I’ve been doing a lot of blogging lately, and it’s all been pretty much about my personal body obsession. Hello! Ego! I know it is annoying, and self absorbed, and get over it already. But somewhere in all this blogging, I am attempting to find my way back to the woman I was.
I used to be a person who could appreciate my body for its’ strength. I was a person who tried to focus on what my body could do, and not how it looked. My forty one year old body kicks that crap out of my twenty one year old body. This body, the one I am sitting in as I type this, has grown and given birth to two children. It has ran a lot of 5ks, a couple of half marathons, completed a few triathlons, summit-ed mountains, held a plank for two minutes, taken up mountain biking, and countless other things my twenty one year old body never did. It gets up every day, plays with two active little boys, runs errands, fights off sickness because what mom has time to be sick. It is a good body- strong, tough, and healthy. It can do every thing I want it to do.
I can still see that, but over the years, I have allowed this other version of my body to creep in. The one with the BMI that’s too high. The one that has gained ten lbs on top of the other weight I wanted to lose. The one that measures, weighs and obsesses, and never feels good enough.
I used to put this other version in check. But I started to allow the voice of this version to get louder, to sounds more convincing. What I needed to do was to tell that voice to BACK OFF BITCH.
So why did I stop doing that? Part of it is that I told myself if I had to keep boosting myself, that confidence must not be real. I listened when friends told me the same thing. There is no way you can really be ok with how you are. We all want to look different, we all struggle to love ourselves- you are no different. Which is true. But why is giving in to that being “real” but fighting it is fake?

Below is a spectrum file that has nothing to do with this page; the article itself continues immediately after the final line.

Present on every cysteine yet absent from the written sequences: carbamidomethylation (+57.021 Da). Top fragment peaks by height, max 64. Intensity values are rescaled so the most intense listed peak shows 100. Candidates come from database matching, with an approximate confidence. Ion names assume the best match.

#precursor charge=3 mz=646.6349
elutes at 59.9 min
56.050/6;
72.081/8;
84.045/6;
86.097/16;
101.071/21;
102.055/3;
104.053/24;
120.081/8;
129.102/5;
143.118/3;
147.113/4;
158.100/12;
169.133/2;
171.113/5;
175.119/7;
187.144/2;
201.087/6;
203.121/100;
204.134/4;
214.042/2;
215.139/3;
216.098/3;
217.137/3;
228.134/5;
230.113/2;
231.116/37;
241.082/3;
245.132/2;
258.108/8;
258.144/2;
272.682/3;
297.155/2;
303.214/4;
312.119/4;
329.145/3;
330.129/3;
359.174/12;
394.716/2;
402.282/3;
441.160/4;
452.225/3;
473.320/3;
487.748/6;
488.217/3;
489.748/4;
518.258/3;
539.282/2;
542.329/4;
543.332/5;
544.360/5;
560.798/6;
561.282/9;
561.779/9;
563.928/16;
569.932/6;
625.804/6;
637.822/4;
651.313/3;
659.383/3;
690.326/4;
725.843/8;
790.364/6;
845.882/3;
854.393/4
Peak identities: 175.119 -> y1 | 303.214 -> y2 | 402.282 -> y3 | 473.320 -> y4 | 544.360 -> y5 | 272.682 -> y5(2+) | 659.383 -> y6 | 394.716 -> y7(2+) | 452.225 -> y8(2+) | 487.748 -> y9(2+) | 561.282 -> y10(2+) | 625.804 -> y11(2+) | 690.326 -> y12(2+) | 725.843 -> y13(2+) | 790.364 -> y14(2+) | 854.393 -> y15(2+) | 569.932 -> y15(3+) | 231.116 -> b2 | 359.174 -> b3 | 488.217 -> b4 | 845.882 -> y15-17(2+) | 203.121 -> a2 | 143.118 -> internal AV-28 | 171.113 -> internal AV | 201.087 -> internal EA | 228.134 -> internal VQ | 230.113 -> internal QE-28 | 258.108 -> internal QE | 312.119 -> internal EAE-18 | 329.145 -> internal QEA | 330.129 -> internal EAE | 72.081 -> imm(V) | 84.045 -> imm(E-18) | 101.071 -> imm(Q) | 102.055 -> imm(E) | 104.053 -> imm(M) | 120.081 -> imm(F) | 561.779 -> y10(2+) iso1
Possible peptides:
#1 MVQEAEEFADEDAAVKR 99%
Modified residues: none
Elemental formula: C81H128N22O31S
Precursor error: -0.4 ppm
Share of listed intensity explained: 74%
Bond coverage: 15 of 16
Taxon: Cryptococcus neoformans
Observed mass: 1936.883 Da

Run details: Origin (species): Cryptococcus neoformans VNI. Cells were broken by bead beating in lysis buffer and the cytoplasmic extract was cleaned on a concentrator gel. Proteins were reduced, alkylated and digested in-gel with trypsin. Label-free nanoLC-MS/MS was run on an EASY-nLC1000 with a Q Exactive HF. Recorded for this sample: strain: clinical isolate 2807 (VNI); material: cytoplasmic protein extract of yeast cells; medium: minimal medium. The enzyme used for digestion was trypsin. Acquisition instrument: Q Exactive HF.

The times I loved my body felt very real, until they didn’t. My emotions are not black and white. I have always been more of a fan of color anyway.
Some people swear they need the negative voice. I am not here to say they don’t. How do I know what they are feeling? What I KNOW is that I DON’T need that voice. I do far better with the positive one, the one that loves me and boosts me and makes me feel strong.
I wanted to model good eating habits for my kids. I was already doing that- or at least the version that is commonly accepted. Eating healthy most meals, exercising, having treats sometimes. But I got fixated on these numbers. I cringe to think what my focus on those have really been teaching them.
The beauty of being alive is that as long as I have breath in my body, I can change. I don’t have to be a slave to that voice, to my past, to what my friends say, to the messages I get from society. Is it going to be a challenge? Yes. Some days it can feel next to impossible. But I’m not giving up.
I’ve been reading the books, and the science, and all of that makes me feel so much better. But I’ve had a system all along to rely on- my body itself.
I remember one day going to a bakery to buy a napoleon and eating it in my car. There is already so much wrong with this picture, but none of it has to do with the napoleon. I didn’t want to take it home and eat it- I didn’t want my family to know I was eating it, and I didn’t want to have to share it with them. I ate the whole thing, despite the fact that it was too much, and made me feel too full, and didn’t make my body feel good- it was my treat, and I didn’t want it to go to waste. Of course I would eat the whole thing.
Afterward, my stomach did not feel good. It was too much butter or sugar or cream or something. The napoleon wasn’t in itself bad- it was that I didn’t listen to my body, and ate too much of it. The same way I didn’t listen to my body when it said “you are fine” and opted to listen to the scale instead.
So, I’m taking that power back. I’m going to fight against feeling ashamed of what I eat or how much I weigh or how I look. I’m going to give the power to my body to tell me what it needs. And yes, it is ok if sometimes that body says it needs a cupcake.
But the biggest change needs to be giving other bodies the power to do the same. I have no right to look at someone and say whether or not they are healthy. I judge, we all do, and we need to stop. Health is about anxiety, stress, food, community, prevention of illness, moods, bodies, minds and about a thousand other things all mixed together in dizzying concoctions. I’ll work on me and leave you up to you. Maybe we can figure out some ways to boost each other along the way.
I may not have Taye Diggs but dammit, I’m getting my groove back. Make way for Ms. Pants.